Clinicians can trial stopping diuretics in patients with heart failure who are stable on optimal therapy, have not been recently hospitalised due to heart failure, and are receiving a dose of up to 80 mg furosemide (frusemide). The dose can gradually be reduced, and patients should be closely monitored for rebound hypervolaemia.13


Diuretics in renal dysfunction

Renal impairment often coexists with heart failure and is an independent predictor of mortality.3 However, acute increases in creatinine during diuretic treatment are common and do not necessitate a reduction in the dose, particularly if congestion is present.4 Data suggest that these increases in creatinine in response to diuresis are usually transient and do not worsen outcomes. Moreover, in patients with pre-existing renal impairment, a higher dose of diuretics is required to exert the same effect. Diuretics form part of the treatment of cardiorenal syndromes by improving ventricular filling and reducing renal venous pressures, thereby enhancing renal perfusion.14


Mineralocorticoid receptor antagonists

Mineralocorticoid receptor antagonists are one of the proven pillars of therapy for HFrEF. Despite being classed as potassium-sparing diuretics, their benefit occurs through neurohormonal modulation and effects on ventricular remodelling rather than diuresis itself.15 In the kidneys, aldosterone antagonists modulate the expression and activity of sodium and potassium channels in the distal nephron.2 Spironolactone and eplerenone doses are identical. They should be started at low doses (e.g. 12.5 mg daily), particularly in the setting of diabetes or renal impairment. International guidelines recommend up-titration over 1–2 months to 25–50 mg daily,3 although the risk of hyperkalaemia is higher when the dose of spironolactone or eplerenone is 50 mg and above.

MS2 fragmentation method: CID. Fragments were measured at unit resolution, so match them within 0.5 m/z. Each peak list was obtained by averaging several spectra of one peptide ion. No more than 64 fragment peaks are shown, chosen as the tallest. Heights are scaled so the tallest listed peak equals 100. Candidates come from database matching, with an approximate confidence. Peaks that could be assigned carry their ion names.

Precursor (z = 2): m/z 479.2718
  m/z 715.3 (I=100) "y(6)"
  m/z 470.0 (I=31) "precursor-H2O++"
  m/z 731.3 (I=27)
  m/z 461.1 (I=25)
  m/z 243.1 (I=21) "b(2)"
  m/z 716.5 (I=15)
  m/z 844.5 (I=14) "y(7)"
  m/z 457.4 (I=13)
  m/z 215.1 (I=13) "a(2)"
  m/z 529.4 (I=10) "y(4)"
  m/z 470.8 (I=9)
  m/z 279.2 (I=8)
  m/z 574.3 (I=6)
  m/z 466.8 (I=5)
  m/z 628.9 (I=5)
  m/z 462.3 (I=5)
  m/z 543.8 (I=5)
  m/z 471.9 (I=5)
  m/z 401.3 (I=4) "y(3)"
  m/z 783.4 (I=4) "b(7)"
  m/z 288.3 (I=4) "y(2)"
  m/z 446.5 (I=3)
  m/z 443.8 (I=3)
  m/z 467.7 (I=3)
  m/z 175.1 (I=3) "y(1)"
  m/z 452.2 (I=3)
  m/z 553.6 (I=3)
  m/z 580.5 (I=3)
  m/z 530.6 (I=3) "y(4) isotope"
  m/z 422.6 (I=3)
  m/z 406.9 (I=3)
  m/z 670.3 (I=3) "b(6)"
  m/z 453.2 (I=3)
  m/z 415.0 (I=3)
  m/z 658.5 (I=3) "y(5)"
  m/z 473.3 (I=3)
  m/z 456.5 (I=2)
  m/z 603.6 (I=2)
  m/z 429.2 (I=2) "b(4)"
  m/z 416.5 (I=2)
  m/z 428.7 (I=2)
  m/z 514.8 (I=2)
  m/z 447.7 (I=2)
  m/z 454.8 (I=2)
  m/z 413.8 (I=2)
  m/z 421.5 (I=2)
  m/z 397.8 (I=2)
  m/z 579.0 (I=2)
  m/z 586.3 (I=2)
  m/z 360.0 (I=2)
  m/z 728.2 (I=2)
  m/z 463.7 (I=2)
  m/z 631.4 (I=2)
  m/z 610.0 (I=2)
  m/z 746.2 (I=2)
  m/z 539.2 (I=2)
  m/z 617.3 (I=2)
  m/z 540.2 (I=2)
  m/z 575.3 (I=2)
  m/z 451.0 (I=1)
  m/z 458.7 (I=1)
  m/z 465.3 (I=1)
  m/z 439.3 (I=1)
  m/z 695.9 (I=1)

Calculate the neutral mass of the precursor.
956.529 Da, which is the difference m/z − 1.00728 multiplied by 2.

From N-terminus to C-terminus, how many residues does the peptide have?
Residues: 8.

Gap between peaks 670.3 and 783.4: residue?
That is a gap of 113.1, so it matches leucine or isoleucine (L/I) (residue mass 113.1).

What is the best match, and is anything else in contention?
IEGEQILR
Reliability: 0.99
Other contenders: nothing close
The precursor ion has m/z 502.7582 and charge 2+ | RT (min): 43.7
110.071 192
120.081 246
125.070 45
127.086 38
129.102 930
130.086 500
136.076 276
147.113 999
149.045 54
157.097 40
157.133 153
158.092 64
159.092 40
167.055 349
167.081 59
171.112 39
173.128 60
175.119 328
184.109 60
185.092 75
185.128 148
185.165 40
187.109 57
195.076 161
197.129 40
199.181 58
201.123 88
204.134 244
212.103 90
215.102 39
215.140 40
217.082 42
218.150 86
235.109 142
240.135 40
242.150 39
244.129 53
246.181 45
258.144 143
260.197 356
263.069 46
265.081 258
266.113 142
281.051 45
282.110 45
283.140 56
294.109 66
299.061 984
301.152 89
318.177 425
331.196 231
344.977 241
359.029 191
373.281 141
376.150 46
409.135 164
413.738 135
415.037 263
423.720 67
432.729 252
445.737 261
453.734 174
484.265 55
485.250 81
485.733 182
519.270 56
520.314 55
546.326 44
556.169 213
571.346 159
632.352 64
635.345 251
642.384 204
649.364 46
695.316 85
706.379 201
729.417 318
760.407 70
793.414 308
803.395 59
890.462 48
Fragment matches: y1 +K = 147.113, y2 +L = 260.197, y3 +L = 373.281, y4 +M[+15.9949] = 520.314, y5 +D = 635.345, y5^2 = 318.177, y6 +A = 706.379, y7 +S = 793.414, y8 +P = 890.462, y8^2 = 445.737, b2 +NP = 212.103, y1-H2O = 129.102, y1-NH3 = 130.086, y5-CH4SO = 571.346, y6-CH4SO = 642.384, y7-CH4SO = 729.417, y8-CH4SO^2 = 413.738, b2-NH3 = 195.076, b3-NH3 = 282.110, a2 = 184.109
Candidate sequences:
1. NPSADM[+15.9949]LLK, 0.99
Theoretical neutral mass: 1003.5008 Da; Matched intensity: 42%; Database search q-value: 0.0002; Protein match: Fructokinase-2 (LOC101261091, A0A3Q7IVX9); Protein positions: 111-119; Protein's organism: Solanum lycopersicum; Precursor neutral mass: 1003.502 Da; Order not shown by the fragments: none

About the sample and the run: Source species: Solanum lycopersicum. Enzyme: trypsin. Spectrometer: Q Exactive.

Mineralocorticoid receptor antagonists should be avoided or used cautiously in patients with stage IV–V chronic kidney disease or a potassium concentration above 5 mmol/L. With each dose adjustment, electrolytes and renal function should be checked at 1–2 weeks and then monthly for three months, before eventually stretching out to every six months. If the estimated glomerular filtration rate (eGFR) reduces by more than 30% or potassium concentration rises above 5.5 mmol/L, the mineralocorticoid receptor antagonist should be reduced and may need to be stopped altogether if the potassium concentration rises above 6 mmol/L. Spironolactone can also cause gynaecomastia and, if this occurs, it may be substituted with eplerenone.1 However, eplerenone is only listed on the PBS for HFrEF, specifically after acute myocardial infarction.


Sodium-glucose co-transporter 2 inhibitors

SGLT2 inhibitors have shown benefits for both HFrEF and HFpEF. Dapagliflozin or empagliflozin are recommended in all patients with HFrEF already receiving optimal treatment with an ACE or angiotensin receptor–neprilysin inhibitor, a beta blocker and a mineralocorticoid receptor antagonist, irrespective of the presence of diabetes.3 Dapagliflozin has recently been included on the PBS for the treatment of HFrEF, improving patient access to the drug.

Although it is not thought to be the primary mechanism responsible for their benefits in terms of cardiovascular death and heart failure-related hospitalisation, SGLT2 inhibitors have diuretic and natriuretic properties, giving them an added benefit of reducing congestion.3 If a patient is euvolaemic on starting SGLT2 inhibitors, the prescriber can consider reducing the dose of diuretics. A reversible reduction in the eGFR by up to 30% often occurs after starting SGLT2 inhibitors and should not lead to premature discontinuation.3 The evidence in favour of SGLT2 inhibitors in HFpEF is also evolving, and they are currently recommended in HFpEF guidelines.16

Clinicians should be mindful of the adverse effects of SGLT2 inhibitors. While there are conflicting data about a possible increased urinary tract infection risk, the risk of fungal genital infection is increased 3–5-fold.17 SGLT2 inhibitors can also result in hypovolaemia and euglycaemic ketoacidosis.17 Due to their mild diuretic effect, reducing or stopping loop or thiazide diuretics should be considered if a patient is euvolaemic. Patients should also be instructed to withhold their SGLT2 inhibitors perioperatively and during ‘sick days’.17


Carbonic anhydrase inhibitors